Levi: More Pessimistic About Negotiated Settlement With Iran on Nuclear Issues

CFR Fellow Michael Levi, back from a visit to Iran, talks to Bernard Gwertzman about Iran’s nuclear program and the prospects for a negotiated solution.

April 28, 2006

To help readers better understand the nuances of foreign policy, CFR staff writers and Consulting Editor Bernard Gwertzman conduct in-depth interviews with a wide range of international experts, as well as newsmakers.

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Michael Levi, a CFR fellow for science and technology and an expert on nuclear issues, has just returned from several days of talks in Iran on regional and nuclear questions. He says, "I’m more pessimistic for a negotiated solution now than I was when I got there. And I was already quite pessimistic then." He says the Iranians do not take seriously the possibility of an eventual military attack by the United States, likening their attitude to Saddam Hussein’s nonchalance in advance of the U.S.-led invasion of Iraq in 2003.

Levi says the best approach would be direct talks between the United States and Iran on broader regional issues in parallel with the nuclear discussions. That would provide the opportunity "to explore Iran’s security concerns and ways to address them without explicitly talking about them in the context of the nuclear deal," he says.

You’ve just returned from two conferences in Iran. Did they deal with the nuclear questions which are on the front-burner?

We had two separate conferences. The first day dealt with regional security, but [was] very much focused on Iraq. The second day the conference focused on what they referred to as nuclear energy policies and prospects, but it was really a discussion on Western concerns about Iran’s nuclear program.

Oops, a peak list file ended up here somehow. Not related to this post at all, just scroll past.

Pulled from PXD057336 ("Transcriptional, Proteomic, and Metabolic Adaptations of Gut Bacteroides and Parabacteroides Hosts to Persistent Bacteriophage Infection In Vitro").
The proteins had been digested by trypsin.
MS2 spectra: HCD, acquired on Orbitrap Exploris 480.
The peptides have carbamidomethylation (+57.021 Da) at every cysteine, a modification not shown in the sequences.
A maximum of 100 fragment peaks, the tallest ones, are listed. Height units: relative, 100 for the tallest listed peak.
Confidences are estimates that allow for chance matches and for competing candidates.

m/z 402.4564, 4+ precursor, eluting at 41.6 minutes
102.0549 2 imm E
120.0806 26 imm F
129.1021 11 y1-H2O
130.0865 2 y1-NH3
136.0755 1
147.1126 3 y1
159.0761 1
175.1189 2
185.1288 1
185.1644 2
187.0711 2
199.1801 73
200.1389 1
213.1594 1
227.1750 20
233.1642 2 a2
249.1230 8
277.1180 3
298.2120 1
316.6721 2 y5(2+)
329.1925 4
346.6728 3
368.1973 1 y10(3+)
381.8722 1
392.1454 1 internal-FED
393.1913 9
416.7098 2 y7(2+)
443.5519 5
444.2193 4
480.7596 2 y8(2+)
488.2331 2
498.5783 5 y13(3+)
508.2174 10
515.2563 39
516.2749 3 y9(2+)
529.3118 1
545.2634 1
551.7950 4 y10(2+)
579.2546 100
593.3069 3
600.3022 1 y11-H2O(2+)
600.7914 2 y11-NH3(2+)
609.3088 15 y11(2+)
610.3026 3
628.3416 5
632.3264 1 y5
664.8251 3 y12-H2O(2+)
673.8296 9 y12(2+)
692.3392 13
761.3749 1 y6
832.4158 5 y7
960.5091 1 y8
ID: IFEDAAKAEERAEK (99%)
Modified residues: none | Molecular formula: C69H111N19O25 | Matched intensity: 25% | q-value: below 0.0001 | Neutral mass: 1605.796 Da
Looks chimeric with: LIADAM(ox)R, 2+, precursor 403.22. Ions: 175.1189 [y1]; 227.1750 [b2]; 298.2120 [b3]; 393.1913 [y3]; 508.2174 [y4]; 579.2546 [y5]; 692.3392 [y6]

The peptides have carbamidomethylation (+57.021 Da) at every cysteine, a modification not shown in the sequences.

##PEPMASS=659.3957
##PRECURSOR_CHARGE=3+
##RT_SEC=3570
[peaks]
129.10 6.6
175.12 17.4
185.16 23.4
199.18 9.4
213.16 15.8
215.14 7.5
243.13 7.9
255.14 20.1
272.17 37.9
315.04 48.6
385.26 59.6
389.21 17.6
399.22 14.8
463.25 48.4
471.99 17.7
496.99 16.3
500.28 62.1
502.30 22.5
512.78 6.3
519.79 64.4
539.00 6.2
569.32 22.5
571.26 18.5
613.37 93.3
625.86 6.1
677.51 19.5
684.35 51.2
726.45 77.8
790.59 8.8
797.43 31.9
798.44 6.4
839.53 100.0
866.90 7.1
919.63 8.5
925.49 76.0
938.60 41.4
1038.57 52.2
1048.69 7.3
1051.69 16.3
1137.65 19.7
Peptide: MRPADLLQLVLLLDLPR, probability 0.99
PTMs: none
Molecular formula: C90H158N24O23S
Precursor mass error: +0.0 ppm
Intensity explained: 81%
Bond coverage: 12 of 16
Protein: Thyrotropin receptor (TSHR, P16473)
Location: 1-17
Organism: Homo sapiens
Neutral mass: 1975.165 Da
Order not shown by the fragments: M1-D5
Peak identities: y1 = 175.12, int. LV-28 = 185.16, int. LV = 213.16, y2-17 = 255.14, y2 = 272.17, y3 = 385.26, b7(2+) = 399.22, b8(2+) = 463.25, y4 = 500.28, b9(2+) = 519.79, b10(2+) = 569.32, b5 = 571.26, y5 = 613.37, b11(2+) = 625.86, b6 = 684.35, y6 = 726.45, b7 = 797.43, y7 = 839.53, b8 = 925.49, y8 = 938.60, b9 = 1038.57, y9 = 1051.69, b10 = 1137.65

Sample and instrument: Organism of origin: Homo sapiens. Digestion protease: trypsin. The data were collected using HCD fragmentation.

And were there speakers pro and con on this issue?

There were speakers pro and con. The public sessions were to some extent managed. Each panel had an absurd number of people on it, and often there would be six Iranians and two [or so] foreigners. You had to accept that. But each panel did have some foreign content on it, whether American or British, and in a handful of cases, from the Arab world.

What were the conclusions you reached personally?

I’m more pessimistic for a negotiated solution now than I was when I got there. And I was already quite pessimistic then. There is a real disconnect between the two sides, and we’re not even in a position to be negotiating, because we don’t have any significant common interests on the nuclear issue that we’ve been able to identify. There are common interests on Iraq—but again, the Iranians feel quite triumphant after last week’s results [on a prime minister] in Iraq, and are not as interested in engaging as they were a few weeks ago.

Well, stop for a moment. The Iranians feel very triumphant over the results in Iraq of choosing a new prime minister?